What has happened to Tidewater was unimaginable just one year ago. Equity investors need to be credit analysts now. If your company has declining ebitda and debt to equity of over 50% and god forbid over 70% you need to seriously consider the equity dilution possibilities from a debt for equity restructuring and large common stock offerings. You should be especially concerned if goodwill and intangibles account for a large percentage of total assets. Banks give zero value to goodwill on a balance sheet when considering asset based loan and revolver borrowing bases.
What has happened to the stocks of leveraged natural resource stockholders may be coming to other industries such as paper and pulp, technology, trucking and many others that require larger debt to equity capitalizations.
Over the next year pay particular attention to the stock price action of your company. If you see sudden declines in a stock price that breaks long-term historical lows this may be a warning signal of problems ahead. Investors should learn some basic technical analysis to help them notice these warning signals. A share price weakening significantly with no news may be from Investment Bankers and bondholder committees with loose lips spreading information of upcoming equity offerings or worse debt for equity exchanges.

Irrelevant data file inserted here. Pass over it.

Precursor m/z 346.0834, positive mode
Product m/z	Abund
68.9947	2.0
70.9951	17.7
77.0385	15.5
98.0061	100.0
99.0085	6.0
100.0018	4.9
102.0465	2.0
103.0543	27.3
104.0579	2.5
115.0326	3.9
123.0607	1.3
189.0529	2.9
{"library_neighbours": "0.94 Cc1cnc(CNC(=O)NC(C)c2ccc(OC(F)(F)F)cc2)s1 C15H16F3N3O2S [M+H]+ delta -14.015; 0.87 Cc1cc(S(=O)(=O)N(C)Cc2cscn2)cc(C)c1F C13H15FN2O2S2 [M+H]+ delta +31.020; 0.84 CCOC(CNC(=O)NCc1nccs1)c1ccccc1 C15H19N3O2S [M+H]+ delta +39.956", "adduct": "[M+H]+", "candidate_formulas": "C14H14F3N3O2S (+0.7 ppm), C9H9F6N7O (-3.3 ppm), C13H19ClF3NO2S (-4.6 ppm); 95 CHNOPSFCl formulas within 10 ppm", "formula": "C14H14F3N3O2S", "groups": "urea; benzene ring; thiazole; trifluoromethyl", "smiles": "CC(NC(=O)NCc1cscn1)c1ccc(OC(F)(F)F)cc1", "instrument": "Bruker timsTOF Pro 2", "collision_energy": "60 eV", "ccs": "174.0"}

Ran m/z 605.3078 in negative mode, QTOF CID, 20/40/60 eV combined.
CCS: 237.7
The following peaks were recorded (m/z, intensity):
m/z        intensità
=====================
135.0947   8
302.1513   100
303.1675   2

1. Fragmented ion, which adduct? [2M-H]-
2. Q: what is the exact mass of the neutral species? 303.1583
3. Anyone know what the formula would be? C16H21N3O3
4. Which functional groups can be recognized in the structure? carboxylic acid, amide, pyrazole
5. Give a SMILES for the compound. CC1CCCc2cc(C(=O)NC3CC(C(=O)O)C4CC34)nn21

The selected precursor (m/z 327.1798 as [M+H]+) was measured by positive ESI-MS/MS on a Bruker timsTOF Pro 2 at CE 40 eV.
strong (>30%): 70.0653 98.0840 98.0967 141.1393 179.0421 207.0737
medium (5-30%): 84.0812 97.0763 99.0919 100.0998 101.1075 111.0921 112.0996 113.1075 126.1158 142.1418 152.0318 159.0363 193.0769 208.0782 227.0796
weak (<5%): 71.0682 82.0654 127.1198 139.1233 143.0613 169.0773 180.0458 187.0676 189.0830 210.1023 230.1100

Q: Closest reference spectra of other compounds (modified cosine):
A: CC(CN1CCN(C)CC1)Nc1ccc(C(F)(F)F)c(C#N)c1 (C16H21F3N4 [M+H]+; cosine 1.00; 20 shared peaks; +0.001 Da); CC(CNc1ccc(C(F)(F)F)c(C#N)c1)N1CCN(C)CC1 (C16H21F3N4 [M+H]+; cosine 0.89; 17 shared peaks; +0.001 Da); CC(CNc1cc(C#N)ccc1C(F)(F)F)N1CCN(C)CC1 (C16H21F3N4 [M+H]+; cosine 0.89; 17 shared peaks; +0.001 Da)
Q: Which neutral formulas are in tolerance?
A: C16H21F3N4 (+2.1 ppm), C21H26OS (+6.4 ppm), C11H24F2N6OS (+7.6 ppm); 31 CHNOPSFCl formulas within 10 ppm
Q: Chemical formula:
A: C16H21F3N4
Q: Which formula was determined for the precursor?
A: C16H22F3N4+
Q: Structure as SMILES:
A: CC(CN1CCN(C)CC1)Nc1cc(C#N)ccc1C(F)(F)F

Turnaround and value investors also need need to put earplugs in when listening to corporate managers in regards to possible future equity offerings. This week I was shocked while listening to the Teck Resources conference call. The ceo was adamant that under no circumstances would he issue equity. I think he will eat those words. He is living in denial. Don’t listen to a CEO when they announce that there will be no equity offerings. When Teck and other companies go back to their banks to renegotiate broken covenants on revolvers and term loans they will be hit in the face with the equivalent of a 2 by 4 as their once friendly bankers turn into loan shark collection agents. At that point CEOs will fold like cheap suits and call their investment bankers to raise equity.